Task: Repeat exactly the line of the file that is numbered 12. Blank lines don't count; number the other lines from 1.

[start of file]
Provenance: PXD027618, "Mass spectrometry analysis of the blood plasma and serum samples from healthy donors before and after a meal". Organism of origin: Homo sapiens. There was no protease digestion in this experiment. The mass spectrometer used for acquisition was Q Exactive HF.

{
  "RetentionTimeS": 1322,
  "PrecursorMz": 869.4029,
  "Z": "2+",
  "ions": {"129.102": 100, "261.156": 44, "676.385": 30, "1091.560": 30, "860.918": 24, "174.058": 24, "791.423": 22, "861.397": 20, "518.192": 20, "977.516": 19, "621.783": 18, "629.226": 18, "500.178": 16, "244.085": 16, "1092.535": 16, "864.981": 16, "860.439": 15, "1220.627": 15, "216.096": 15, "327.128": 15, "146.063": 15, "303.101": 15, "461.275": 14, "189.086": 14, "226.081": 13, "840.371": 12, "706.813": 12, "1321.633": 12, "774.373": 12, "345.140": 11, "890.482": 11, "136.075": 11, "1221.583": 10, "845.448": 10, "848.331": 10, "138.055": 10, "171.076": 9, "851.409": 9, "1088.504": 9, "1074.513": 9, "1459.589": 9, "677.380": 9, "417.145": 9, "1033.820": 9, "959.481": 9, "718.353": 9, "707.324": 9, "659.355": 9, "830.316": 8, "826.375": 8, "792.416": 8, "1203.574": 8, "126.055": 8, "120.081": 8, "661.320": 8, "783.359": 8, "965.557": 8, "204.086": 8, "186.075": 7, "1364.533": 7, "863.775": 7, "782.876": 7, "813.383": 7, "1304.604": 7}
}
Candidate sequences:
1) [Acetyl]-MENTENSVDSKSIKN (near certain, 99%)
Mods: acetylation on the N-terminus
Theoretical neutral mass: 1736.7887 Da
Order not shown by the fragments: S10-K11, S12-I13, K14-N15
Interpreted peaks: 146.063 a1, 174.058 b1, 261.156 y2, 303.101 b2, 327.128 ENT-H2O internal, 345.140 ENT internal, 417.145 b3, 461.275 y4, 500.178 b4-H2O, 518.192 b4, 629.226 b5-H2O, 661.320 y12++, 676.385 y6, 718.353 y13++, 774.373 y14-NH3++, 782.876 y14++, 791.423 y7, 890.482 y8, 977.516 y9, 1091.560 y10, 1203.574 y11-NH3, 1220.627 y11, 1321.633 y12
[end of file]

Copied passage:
Order not shown by the fragments: S10-K11, S12-I13, K14-N15